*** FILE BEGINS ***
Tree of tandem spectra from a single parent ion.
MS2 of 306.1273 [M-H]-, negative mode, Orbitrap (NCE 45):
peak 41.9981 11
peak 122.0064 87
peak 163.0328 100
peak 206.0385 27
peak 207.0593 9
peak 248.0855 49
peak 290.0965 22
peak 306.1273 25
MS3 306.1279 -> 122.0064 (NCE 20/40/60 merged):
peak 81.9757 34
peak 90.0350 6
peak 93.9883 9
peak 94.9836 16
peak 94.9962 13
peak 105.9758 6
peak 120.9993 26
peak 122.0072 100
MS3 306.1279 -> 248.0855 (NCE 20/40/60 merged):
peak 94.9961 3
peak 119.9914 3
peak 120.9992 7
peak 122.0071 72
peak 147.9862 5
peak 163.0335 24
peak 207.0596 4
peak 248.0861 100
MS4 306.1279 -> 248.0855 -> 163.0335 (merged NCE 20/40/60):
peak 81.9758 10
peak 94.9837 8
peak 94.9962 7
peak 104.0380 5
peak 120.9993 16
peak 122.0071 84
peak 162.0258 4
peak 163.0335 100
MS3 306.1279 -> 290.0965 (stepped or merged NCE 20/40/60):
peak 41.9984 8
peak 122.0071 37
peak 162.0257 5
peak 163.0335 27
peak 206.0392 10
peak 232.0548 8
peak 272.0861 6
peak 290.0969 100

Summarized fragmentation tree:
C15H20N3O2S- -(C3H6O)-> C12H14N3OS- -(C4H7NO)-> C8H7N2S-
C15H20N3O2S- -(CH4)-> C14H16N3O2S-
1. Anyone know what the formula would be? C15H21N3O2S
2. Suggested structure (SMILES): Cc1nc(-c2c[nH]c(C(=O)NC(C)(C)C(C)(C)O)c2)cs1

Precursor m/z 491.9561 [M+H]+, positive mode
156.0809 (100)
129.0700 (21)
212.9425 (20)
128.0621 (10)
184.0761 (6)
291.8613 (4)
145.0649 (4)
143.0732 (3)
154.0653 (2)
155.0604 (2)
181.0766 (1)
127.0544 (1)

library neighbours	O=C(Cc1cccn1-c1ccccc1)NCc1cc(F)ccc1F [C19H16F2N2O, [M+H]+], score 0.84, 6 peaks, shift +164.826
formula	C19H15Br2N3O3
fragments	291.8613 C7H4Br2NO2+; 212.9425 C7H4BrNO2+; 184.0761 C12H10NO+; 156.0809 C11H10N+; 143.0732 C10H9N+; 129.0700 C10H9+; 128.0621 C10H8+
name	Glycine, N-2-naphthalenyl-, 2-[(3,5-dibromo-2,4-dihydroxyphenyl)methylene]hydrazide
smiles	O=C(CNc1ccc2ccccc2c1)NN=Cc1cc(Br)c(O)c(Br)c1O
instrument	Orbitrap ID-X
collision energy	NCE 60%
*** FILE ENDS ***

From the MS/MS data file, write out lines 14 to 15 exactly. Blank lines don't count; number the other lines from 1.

peak 93.9883 9
peak 94.9836 16